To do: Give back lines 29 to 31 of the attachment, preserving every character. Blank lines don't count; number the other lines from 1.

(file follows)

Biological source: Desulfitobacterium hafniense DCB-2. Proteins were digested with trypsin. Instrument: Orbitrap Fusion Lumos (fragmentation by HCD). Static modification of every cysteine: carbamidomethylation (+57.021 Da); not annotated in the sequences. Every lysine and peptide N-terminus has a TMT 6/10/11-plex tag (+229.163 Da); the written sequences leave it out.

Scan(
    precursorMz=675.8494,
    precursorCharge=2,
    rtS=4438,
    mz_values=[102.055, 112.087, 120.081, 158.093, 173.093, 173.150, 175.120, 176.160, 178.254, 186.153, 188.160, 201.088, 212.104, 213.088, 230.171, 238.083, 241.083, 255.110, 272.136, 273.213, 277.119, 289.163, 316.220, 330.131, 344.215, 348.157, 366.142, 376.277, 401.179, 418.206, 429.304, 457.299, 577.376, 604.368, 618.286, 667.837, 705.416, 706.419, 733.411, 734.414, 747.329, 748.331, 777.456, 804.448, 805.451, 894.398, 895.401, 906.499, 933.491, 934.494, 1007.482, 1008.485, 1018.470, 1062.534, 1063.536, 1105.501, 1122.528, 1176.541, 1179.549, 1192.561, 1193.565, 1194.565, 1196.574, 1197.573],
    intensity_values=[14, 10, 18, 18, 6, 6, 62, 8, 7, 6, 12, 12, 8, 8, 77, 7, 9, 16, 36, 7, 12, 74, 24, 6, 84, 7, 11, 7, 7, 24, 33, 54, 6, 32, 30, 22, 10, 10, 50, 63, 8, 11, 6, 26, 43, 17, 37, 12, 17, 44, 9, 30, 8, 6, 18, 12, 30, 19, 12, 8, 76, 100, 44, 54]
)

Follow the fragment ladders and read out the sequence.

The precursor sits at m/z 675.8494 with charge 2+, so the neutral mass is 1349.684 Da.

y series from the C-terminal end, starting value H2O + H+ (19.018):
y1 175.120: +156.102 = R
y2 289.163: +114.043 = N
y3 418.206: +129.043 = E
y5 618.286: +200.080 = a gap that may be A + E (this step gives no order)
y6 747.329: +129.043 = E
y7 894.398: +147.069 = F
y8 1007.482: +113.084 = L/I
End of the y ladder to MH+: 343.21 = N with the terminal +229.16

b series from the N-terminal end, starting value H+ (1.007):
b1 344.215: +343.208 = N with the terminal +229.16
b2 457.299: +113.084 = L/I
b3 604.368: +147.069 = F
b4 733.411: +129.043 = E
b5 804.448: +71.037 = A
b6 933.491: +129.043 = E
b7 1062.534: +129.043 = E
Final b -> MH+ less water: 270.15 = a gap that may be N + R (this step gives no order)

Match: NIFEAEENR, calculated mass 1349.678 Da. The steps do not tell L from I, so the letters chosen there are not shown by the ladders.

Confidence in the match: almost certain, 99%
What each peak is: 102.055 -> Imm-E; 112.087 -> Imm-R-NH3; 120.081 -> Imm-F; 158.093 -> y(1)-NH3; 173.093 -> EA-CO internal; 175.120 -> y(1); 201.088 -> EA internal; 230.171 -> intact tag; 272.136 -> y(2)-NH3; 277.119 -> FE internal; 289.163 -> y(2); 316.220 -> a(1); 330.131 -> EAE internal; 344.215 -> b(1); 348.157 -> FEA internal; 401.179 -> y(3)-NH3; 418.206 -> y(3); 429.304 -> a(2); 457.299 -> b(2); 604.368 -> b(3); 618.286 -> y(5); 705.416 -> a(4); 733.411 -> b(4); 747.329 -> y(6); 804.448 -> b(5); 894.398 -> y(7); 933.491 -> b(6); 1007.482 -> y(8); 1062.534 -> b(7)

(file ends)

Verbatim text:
Match: NIFEAEENR, calculated mass 1349.678 Da. The steps do not tell L from I, so the letters chosen there are not shown by the ladders.

Confidence in the match: almost certain, 99%
What each peak is: 102.055 -> Imm-E; 112.087 -> Imm-R-NH3; 120.081 -> Imm-F; 158.093 -> y(1)-NH3; 173.093 -> EA-CO internal; 175.120 -> y(1); 201.088 -> EA internal; 230.171 -> intact tag; 272.136 -> y(2)-NH3; 277.119 -> FE internal; 289.163 -> y(2); 316.220 -> a(1); 330.131 -> EAE internal; 344.215 -> b(1); 348.157 -> FEA internal; 401.179 -> y(3)-NH3; 418.206 -> y(3); 429.304 -> a(2); 457.299 -> b(2); 604.368 -> b(3); 618.286 -> y(5); 705.416 -> a(4); 733.411 -> b(4); 747.329 -> y(6); 804.448 -> b(5); 894.398 -> y(7); 933.491 -> b(6); 1007.482 -> y(8); 1062.534 -> b(7)